SQL Server automatically configures and manages the level of free buffers. The performance counter SQL Server: Buffer Manager: Lazy Writes/sec indicates the number of 8-KB pages being physically written out to disk. Monitor SQL Server: Buffer Manager: Free Pages to see if this value dips. Optimally, the lazy writer keeps this counter level throughout SQL Server operations, which means the lazy writer is keeping up with the user demand for free buffers. If the value of System Monitor object SQL Server: Buffer Manager: Free Pages reaches zero, there were times when the user load demanded a higher level of free buffers than the lazy writer was able to provide.
If the lazy writer is having problems keeping the free buffer steady, or at least above zero, it could mean the disk subsystem is not able to provide sufficient disk I/O performance. Compare drops in free buffer level to disk queuing to confirm this. The solution is to add more physical disk drives to the database server disk subsystem in order to provide more disk I/O processing power.
Monitor the current level of disk queuing in System Monitor by looking at the performance counters Average Disk Queue Length or Current Disk Queue Length for logical or physical disks, and ensure the disk queue is less than 2 for each physical drive associated with any SQL Server activity. For database servers that employ hardware RAID controllers and disk arrays, remember to divide the number reported by Logical/Physical Disk counters by the number of actual hard drives associated with that logical drive letter or physical hard drive number (as reported by Disk Administrator), because Windows and SQL Server are unaware of the actual number of physical hard drives attached to a RAID controller. It is important to be aware of the number of drives associated with the RAID array controller in order to properly interpret the disk queue numbers that System Monitor is reporting.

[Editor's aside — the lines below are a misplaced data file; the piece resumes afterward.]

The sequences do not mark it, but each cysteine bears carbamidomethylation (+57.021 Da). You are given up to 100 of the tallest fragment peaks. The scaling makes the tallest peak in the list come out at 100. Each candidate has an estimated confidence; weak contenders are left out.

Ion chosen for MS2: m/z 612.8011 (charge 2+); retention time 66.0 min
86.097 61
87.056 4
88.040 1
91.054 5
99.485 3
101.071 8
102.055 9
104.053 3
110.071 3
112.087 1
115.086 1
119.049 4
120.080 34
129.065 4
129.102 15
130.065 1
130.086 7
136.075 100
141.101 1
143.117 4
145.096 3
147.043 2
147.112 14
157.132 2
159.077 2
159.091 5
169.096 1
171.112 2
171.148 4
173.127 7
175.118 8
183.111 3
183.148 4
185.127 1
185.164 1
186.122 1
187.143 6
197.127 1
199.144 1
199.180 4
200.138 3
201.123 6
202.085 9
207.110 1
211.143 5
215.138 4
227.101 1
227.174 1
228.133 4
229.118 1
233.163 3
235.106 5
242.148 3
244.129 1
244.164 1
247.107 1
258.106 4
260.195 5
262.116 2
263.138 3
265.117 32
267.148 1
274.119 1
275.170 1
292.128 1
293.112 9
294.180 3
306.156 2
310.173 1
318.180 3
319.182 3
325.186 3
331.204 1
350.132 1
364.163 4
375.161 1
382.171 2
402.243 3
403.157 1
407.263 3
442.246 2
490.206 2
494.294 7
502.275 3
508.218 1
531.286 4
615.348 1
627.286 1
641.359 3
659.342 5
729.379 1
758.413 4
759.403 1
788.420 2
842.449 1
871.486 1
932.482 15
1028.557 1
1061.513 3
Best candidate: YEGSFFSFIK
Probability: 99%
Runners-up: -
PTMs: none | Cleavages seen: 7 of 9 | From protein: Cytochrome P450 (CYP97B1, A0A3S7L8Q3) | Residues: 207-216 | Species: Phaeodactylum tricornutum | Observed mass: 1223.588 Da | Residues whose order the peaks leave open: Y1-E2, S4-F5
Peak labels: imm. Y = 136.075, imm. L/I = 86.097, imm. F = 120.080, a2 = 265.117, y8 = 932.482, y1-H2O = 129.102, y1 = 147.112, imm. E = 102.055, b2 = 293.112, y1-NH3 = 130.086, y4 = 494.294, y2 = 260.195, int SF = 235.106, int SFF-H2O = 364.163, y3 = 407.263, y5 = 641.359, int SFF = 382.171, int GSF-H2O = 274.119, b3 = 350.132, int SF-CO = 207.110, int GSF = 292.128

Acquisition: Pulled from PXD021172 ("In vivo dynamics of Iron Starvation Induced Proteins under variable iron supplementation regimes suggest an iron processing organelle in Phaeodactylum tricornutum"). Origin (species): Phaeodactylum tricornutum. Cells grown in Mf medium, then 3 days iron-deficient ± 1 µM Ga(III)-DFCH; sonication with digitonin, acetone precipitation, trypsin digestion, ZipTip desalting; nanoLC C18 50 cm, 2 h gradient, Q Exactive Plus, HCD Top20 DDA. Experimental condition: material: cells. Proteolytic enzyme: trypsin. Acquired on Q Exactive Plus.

For more information, see SQL Server Books Online.
Periodically, each instance of SQL Server ensures that all dirty log and data pages are flushed to disk. This is called a checkpoint. Checkpoints reduce the time and resources needed to recover from a failure when an instance of SQL Server is restarted. During a checkpoint, dirty pages (buffer cache pages that have been modified since being brought into the buffer cache) are written to the SQL Server data files. A buffer written to disk at a checkpoint still contains the page and users can read or update it without rereading it from disk, which is not the case for free buffers created by the lazy writer.